Elsewhere, Julien Dossena at Paco Rabanne escaped the safe space he has constructed for himself and finally confronted his bête noire: Paco's own metallurgic heritage. Valentino’s Pierpaolo Piccioli found modernity in softness by stressing that romanticism is power. And Louis Vuitton’s Nicolas Ghesquière delivered another achingly chilly vision of French elegance.
Jonathan Anderson is a designer who works on clothing following an abstract agenda based largely on collages of many different elements. But if hard on paper, his recipe at Loewe comes across as warm because it incorporates a palpable Mediterranean sensuality. His abstractions acknowledge the moving body and that makes the difference, which was apparent again this season.
But in a general climate of nostalgia and remakes — in this respect, the expansive Margiela retrospective which opened at the Palais Galliera museum felt like a warning — is anyone thinking about the future?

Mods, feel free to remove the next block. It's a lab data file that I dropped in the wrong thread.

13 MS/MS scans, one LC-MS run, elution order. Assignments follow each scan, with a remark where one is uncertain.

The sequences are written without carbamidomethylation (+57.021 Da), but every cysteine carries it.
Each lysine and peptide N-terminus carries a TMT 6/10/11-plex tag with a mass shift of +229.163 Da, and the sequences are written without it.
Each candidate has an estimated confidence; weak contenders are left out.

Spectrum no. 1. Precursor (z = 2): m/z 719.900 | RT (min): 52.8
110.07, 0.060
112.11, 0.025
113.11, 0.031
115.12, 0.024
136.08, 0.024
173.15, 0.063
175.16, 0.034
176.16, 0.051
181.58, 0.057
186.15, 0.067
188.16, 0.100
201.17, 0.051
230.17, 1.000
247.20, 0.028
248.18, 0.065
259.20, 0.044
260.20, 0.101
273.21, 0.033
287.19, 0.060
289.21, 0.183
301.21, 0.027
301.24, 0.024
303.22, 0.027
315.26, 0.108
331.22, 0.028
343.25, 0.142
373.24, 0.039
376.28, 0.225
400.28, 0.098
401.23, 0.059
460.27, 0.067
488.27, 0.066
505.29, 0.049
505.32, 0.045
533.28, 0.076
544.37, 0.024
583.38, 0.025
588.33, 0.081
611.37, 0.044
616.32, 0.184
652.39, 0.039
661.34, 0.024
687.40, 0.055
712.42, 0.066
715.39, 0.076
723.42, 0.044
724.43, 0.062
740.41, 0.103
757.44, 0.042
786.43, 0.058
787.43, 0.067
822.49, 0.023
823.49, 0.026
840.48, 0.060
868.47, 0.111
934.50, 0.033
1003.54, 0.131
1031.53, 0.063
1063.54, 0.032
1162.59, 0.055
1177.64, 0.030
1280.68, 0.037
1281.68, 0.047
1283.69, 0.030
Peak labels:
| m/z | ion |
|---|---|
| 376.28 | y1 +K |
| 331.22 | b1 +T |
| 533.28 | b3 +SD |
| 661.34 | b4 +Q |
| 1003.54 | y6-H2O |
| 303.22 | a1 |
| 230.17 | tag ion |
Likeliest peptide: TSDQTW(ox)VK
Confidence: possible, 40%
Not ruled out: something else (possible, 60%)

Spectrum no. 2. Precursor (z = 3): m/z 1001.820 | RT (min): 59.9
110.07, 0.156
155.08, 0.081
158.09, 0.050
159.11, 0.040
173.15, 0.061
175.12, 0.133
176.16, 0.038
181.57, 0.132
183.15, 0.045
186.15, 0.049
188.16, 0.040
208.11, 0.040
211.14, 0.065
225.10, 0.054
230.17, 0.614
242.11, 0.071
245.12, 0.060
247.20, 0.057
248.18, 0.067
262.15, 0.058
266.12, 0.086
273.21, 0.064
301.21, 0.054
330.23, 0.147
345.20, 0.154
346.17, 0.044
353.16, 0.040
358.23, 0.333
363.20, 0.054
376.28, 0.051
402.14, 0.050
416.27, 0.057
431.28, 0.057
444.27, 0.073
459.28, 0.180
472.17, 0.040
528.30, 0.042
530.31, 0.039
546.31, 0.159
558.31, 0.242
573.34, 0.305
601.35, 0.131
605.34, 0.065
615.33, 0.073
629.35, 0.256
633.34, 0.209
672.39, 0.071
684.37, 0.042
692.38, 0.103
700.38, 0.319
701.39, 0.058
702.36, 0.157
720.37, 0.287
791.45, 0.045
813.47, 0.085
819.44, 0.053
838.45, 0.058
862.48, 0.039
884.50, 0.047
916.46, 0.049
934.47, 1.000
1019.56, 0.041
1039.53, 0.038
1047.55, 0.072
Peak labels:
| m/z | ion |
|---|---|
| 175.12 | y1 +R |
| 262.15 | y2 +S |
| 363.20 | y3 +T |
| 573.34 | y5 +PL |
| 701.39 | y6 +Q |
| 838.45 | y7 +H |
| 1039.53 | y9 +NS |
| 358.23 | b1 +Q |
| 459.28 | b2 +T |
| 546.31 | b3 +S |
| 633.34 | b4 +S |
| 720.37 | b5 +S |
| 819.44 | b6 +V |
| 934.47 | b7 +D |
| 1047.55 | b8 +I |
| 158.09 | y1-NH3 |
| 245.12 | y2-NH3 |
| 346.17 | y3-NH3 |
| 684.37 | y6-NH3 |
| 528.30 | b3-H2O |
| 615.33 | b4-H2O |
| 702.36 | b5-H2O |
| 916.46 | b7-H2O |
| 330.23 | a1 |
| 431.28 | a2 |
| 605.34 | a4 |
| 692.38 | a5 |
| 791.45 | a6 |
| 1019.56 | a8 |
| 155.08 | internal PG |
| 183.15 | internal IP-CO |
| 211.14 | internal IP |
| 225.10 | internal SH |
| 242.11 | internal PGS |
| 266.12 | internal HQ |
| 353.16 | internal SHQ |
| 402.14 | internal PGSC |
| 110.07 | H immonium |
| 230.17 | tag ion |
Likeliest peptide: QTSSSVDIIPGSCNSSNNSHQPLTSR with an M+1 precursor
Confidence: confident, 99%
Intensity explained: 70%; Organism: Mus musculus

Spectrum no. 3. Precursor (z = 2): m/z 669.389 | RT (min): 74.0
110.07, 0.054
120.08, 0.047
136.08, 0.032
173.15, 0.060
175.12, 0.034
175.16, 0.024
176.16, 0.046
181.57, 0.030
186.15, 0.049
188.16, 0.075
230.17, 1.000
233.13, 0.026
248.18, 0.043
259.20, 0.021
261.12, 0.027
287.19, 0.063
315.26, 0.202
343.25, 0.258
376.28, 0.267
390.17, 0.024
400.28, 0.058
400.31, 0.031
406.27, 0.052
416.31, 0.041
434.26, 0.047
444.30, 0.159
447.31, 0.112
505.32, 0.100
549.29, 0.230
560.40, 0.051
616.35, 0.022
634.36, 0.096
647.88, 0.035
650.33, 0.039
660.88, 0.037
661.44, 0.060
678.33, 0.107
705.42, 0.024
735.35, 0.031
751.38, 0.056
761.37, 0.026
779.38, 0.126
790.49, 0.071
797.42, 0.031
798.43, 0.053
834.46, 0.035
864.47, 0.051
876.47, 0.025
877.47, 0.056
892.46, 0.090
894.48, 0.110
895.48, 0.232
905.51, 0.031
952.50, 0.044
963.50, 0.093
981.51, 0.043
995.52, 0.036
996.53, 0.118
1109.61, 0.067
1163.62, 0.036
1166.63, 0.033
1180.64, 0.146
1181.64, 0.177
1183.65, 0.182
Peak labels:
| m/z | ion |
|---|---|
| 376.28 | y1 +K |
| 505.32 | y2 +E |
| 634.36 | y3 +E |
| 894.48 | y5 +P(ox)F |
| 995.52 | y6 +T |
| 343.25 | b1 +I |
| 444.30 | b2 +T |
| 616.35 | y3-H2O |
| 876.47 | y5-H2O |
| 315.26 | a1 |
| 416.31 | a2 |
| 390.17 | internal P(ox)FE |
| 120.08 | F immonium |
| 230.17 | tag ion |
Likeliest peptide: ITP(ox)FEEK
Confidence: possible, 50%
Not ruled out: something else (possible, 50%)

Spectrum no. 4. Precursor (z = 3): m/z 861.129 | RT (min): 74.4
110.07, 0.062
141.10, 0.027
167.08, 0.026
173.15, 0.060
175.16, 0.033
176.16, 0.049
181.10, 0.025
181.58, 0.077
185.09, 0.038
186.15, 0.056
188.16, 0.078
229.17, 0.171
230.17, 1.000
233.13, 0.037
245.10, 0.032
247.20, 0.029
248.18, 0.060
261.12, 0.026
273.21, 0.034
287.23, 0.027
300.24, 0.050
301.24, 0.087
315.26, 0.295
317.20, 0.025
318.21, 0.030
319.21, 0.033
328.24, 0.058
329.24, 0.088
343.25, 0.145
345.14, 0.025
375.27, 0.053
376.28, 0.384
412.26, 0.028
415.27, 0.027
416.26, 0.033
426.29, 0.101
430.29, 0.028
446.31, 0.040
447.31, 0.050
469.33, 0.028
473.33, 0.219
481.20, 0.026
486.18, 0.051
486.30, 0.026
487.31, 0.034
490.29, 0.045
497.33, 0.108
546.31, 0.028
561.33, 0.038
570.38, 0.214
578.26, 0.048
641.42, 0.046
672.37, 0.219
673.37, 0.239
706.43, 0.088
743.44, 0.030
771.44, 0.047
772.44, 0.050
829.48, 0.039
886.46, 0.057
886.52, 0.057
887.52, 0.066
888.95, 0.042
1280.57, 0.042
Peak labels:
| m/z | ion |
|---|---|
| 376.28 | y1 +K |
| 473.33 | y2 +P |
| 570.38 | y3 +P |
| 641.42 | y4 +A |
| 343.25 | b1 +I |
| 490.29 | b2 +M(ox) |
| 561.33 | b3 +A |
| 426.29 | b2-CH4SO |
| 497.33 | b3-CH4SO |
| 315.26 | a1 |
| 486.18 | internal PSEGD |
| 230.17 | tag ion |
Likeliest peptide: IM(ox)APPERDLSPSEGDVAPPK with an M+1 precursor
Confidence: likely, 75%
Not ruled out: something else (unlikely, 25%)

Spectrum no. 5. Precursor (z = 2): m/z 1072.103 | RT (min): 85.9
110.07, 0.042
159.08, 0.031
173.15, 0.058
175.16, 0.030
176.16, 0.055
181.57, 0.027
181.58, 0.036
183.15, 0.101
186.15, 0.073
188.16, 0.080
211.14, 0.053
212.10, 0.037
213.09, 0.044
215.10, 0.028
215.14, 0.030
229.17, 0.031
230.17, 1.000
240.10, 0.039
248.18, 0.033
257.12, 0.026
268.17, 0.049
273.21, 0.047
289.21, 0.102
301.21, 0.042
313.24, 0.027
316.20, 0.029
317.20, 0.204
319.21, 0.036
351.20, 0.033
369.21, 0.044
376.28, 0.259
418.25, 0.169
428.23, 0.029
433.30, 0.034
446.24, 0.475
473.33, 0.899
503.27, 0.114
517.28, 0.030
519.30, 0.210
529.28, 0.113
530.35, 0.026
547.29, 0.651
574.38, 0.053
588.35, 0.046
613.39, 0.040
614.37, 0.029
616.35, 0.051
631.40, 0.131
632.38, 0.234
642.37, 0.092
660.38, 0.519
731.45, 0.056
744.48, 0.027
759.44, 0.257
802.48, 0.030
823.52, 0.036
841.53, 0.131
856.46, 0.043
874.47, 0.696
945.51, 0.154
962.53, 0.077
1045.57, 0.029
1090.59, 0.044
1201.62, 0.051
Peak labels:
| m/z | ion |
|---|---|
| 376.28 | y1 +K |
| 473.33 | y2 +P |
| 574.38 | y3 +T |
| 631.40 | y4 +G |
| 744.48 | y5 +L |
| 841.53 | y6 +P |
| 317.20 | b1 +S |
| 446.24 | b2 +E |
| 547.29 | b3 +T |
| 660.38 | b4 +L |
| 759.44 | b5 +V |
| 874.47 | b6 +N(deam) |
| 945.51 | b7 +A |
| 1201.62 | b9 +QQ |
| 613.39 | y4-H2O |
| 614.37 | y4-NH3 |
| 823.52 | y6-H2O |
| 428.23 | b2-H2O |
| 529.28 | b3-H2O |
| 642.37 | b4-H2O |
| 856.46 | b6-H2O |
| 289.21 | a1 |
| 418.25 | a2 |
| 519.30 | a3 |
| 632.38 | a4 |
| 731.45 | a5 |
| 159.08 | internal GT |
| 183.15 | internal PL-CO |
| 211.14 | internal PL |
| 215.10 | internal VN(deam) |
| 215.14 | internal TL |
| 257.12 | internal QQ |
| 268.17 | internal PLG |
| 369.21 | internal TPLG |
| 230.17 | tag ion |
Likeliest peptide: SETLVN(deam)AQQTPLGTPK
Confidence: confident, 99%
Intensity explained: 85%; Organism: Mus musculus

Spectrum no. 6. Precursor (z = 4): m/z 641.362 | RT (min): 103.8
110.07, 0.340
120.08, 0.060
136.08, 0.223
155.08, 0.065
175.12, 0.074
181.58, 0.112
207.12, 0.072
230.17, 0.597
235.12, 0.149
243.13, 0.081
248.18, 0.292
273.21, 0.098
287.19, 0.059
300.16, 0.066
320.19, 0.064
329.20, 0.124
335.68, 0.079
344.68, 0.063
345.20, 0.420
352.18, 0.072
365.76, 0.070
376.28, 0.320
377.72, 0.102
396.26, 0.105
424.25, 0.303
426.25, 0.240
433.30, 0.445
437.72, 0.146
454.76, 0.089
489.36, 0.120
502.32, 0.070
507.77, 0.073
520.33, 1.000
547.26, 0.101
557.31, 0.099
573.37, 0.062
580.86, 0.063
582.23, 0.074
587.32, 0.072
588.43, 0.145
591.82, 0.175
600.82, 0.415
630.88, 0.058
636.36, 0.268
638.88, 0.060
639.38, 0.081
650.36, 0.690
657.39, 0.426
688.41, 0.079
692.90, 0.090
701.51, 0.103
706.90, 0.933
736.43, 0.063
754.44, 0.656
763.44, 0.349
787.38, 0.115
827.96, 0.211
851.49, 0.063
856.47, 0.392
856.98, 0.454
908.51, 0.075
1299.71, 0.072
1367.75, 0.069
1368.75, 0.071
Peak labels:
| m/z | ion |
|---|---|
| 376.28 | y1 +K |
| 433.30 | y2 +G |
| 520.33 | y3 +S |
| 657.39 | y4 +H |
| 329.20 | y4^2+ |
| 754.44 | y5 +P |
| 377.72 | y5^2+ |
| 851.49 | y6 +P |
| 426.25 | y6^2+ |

At Maison Margiela, John Galliano, the king of the grand and the nostalgic, delivered a punchy take on the techno-apocalypse, fine-tuning an idea of dressing in haste that is a productive and fast-forwarding way to deal with chaos. Another odd futurist was Olivier Rousteing at Balmain, whose enduring love for the 1980s this season received a welcomed twist via hologram plastics and PVC fabrics, giving the proceedings a light and amusingly kitschy touch.
In the end, however, is anyone really focusing on making actual clothes? Just a few: Chitose Abe of Sacai, for instance, whose take on hybrids is endlessly productive. Simon Porte Jacquemus, too. The way he works of late, making beautiful yet simple clothes that make women look beautiful in the most effortless of ways, is refreshing, like going back to elementary school amidst all the needlessly conceptual blah blah. After all, making clothes is the essence of the fashion game.